Ordering microfilm from the Family History Library is being discontinued as of 31 August 2017. You might be wondering if you should be ordering microfilm right away. The answer might be yes. First, determine if you will need any microfilm in the near future and determine if that microfilm has been digitized or not. Don’t understand what I’m talking about? Read on to find out!
The official announcement in a nutshell is this:
The last day to order microfilm from the Family History Library in Salt Lake City, or aka FamilySearch, is 31 August 2017.
If you are relatively new to family history, you may not understand why this is such a big deal. Not all genealogists understand the significance of this announcement because they are not familiar with the lingo. Microfilmed verses digitized records for example.
Microfilm looks like a roll of film with pictures on it. Those pictures are of records. Organizations, like The Church of Jesus Christ of Latter-day Saints, have gone all over the world taking pictures of vital records and books to place on microfilm. Those microfilms are housed in Salt Lake City, Utah and are made available for others to look at when they visit the Family History Library in Salt Lake to do their family history and genealogy work.
The Church also made it possible to rent or borrow that microfilm. If there is a roll of microfilm you need to see, but you are not able to travel to Salt Lake City, you can pay a rental fee and have that microfilm sent to a Family History Center near you. At least, that’s how it is and will be until 31 August!
[Note: The Family History LIBRARY is the one in Salt Lake City. A Family History CENTER is a small room or building in an area, run under the direction of local Church leadership. There is only one Family History Library, but there are hundreds of Family History Centers.]
Microfilm vs. Digitized Records
Over the last several years, FamilySearch has been working hard to digitize the records. In other words, they took the microfilm and made a digital copy that could be viewed on a computer. When you see records on FamilySearch, that is what you are looking at…digitized records.
According to FamilySearch Q & A page, over 1.5 million microfilms have been digitized. But sadly, that is not all the microfilms there are. There are many (tens of thousands? millions? billions?) rolls of microfilm not yet digitized and that is where this new announcement is ruffling some feathers. Any microfilm that has not been digitized yet, will not be accessible to us until it is. When will that be? The estimated year of completion of microfilm into digitized records is 2020. So you might get lucky, and the microfilm you want will be digitized next year and you will be able to access it online…or it could be three years from now. The problem is, you don’t know if it will be sooner or later.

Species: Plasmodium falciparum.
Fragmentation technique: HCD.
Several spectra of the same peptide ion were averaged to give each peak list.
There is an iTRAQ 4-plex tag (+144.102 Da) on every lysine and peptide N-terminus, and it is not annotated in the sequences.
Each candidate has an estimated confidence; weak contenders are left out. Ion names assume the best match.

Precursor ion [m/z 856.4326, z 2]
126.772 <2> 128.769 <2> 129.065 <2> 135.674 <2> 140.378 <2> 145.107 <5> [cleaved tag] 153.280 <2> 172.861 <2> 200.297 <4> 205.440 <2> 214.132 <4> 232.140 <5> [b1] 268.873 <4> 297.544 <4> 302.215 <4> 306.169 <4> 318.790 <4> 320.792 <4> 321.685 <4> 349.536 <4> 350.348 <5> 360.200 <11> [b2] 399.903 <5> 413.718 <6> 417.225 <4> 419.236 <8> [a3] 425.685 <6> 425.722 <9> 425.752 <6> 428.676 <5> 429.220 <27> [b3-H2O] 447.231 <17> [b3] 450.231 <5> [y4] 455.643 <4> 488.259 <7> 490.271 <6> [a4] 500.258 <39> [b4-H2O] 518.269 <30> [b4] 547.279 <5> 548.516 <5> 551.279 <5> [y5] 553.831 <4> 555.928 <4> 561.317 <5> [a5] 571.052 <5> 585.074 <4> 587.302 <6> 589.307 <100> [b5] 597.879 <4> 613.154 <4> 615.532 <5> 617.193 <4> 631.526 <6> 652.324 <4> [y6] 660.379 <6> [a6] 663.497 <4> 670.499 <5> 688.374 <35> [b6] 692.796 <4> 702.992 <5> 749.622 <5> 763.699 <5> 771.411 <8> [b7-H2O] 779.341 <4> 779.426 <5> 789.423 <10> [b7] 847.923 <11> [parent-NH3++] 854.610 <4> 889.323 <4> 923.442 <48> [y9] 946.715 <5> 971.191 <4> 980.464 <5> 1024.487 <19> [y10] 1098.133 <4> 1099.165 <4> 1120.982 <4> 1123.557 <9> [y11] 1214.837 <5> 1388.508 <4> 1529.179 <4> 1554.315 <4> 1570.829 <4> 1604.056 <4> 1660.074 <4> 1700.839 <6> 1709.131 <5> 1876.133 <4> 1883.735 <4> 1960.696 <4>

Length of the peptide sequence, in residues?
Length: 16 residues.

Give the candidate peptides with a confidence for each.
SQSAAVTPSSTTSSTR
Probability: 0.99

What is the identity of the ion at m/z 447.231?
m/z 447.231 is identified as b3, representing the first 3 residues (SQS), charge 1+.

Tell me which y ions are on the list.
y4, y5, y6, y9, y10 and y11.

What You Need to Do Right Away
So, what you need to do right away is determine if you will need any microfilm in the near future and determine if the microfilm you need has been digitized or not. If it has not been digitized, you should order it and have it sent to your local Family History Center before the end of August. All microfilm that is ordered between now and 31 August will be on extended loan, but you won’t have to pay the $18.50 you used to when selecting extended loan. Instead, you will pay the standard $7.50 fee, but get the extended period of time which means, the film will remain in your center indefinitely*. Here is how to determine if the records you need have been digitized or if you need to order microfilm.
Let’s imagine I have some research to do in Harlan County, Kentucky. I would go to FamilySearch.org and click on “Search” and choose “Catalog” from the pull down menu.
At the next screen, I would type in the location I am researching in. Begin with a country, then a state or province, and work your way down from biggest to smallest. Then, click “Search.” [Note: I typically stop at the county level, but you can go down to the city, town, or parish level.]
You will then be directed to a list of categories. Bible records, cemetery records, naturalization records, and vital records are just a few of the many options for Harlan County, Kentucky. If you are following along with me, let’s scroll down and choose the Vital Records option.
One item is “Birth, marriages, deaths.” If I click on that, I will see a notification that Marriage Records for Kentucky are online. That means they have been digitized. However, if you look closely, you will see that births, marriages, and deaths are not online. If you needed these records, you would want to order the microfilm now, before 31 August.
I have made a quick video to go over this again and to show you how to order the microfilm you need. Sometimes it is just easier to have someone show you!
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* The word indefinitely in this sentence means that the film will stay in your center until those in charge feel it is no longer being used, the film becomes digitized and accessible online, or the center closes. The film is still the property of FamilySearch.
Thank you for posting this awesome article. I’m a long time reader but I’ve never been compelled
to leave a comment. I subscribed to your blog and
shared this on my Facebook. Thanks again for a great post!
Carol Kostakos Petranek says
I am a co-director of the Washington, D.C. Family History Center, and I am providing a link to your article in the current issue of our newsletter. Your explanations and descriptions are excellent! Thank you.
Amie Bowser Tennant says
Thank you, Carol! I am so glad this was helpful!